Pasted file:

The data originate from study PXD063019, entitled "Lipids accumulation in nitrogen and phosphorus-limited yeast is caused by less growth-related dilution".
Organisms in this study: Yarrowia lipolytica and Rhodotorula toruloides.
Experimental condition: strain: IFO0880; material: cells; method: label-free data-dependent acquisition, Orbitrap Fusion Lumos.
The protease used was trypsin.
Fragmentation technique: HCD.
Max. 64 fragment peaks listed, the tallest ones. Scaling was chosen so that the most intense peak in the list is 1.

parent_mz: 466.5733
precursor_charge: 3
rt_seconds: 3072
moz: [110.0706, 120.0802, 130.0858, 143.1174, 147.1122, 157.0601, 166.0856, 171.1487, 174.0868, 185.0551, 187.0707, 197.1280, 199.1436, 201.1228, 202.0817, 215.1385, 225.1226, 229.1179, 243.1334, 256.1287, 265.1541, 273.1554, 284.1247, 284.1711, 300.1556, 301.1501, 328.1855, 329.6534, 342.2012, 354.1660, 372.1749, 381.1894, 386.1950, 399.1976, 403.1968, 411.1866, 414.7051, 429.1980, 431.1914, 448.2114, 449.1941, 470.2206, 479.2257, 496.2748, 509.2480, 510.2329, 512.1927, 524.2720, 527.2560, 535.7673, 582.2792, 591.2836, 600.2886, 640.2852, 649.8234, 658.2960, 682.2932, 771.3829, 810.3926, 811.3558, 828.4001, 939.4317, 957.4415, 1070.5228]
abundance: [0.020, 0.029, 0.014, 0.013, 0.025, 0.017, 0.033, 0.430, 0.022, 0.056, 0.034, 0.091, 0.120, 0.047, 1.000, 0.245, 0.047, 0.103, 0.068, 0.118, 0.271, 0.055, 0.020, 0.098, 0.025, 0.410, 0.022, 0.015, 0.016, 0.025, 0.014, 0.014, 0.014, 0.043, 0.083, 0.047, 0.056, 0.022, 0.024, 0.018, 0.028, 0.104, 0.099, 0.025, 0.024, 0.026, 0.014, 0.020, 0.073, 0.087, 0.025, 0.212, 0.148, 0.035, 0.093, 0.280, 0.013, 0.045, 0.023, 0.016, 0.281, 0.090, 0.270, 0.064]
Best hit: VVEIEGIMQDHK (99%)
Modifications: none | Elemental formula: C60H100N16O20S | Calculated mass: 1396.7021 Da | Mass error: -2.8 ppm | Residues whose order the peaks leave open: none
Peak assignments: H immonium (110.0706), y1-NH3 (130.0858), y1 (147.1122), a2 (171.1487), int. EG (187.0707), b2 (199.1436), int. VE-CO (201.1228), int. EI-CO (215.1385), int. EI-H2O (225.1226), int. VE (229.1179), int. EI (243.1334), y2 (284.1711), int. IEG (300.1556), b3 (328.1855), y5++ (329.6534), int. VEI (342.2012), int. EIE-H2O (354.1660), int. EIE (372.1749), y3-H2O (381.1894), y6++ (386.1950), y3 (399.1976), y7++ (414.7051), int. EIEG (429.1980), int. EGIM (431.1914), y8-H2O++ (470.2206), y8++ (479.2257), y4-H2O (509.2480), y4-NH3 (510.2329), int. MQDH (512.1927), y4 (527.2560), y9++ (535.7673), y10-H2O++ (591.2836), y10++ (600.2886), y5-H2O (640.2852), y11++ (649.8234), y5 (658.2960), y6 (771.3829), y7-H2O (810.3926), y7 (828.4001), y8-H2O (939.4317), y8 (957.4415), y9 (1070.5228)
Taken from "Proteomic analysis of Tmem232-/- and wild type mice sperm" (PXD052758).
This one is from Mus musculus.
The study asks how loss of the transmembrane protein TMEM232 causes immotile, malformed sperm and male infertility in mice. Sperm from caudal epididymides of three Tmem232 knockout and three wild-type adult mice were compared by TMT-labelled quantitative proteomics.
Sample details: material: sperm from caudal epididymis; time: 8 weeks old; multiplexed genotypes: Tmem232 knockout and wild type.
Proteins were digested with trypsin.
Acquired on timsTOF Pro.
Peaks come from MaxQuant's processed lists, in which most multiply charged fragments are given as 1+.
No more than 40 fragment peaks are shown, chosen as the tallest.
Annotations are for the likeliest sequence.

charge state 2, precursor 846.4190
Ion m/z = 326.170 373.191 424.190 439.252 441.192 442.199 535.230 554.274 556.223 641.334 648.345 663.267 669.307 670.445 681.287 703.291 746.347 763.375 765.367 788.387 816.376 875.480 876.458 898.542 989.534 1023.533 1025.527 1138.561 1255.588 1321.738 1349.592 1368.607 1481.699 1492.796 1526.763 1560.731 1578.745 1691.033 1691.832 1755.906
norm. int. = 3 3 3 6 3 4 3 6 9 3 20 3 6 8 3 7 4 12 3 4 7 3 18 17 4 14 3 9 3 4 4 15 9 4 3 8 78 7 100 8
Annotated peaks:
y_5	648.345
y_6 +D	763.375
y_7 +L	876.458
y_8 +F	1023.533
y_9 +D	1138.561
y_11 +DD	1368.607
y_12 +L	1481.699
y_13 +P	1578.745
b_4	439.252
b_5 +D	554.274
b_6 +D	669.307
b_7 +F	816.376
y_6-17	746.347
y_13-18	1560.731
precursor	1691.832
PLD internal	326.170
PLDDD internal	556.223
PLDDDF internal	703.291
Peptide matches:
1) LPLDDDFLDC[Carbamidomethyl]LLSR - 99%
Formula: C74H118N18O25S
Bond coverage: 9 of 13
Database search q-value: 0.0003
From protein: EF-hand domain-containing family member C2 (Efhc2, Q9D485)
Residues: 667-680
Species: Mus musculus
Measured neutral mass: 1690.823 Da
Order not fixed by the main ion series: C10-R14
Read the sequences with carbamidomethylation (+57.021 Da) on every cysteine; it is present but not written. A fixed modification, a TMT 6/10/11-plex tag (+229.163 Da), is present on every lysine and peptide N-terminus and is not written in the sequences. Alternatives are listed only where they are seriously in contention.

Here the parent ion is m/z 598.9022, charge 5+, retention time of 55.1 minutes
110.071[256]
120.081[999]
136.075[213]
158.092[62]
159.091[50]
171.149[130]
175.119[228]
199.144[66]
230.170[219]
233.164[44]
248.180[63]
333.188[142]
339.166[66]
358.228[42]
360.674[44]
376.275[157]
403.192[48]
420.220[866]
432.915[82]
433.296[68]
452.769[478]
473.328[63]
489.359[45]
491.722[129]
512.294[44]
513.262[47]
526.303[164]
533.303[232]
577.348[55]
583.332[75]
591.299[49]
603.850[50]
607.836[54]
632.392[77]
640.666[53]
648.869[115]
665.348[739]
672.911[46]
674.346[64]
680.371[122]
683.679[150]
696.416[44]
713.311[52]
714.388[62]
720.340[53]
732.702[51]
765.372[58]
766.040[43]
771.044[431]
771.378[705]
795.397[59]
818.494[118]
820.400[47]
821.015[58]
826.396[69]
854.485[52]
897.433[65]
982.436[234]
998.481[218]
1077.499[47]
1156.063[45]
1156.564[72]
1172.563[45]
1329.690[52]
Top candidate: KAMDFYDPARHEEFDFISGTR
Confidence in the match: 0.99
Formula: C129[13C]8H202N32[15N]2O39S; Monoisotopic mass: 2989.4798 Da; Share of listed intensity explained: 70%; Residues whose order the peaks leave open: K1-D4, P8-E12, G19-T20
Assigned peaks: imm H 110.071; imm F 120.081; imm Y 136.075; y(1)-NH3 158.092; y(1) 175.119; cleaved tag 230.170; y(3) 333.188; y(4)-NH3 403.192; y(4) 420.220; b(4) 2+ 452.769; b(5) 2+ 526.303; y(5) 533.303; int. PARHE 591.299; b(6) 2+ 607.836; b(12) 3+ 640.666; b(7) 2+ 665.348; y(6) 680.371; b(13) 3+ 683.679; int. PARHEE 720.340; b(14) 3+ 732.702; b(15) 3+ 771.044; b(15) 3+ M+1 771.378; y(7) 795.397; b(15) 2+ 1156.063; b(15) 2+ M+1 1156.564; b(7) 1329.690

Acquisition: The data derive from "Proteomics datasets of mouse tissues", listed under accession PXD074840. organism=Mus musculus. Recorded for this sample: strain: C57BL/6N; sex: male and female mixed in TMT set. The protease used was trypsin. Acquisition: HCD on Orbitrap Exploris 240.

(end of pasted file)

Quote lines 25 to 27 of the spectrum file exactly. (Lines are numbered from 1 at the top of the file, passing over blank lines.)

Ion m/z = 326.170 373.191 424.190 439.252 441.192 442.199 535.230 554.274 556.223 641.334 648.345 663.267 669.307 670.445 681.287 703.291 746.347 763.375 765.367 788.387 816.376 875.480 876.458 898.542 989.534 1023.533 1025.527 1138.561 1255.588 1321.738 1349.592 1368.607 1481.699 1492.796 1526.763 1560.731 1578.745 1691.033 1691.832 1755.906
norm. int. = 3 3 3 6 3 4 3 6 9 3 20 3 6 8 3 7 4 12 3 4 7 3 18 17 4 14 3 9 3 4 4 15 9 4 3 8 78 7 100 8
Annotated peaks: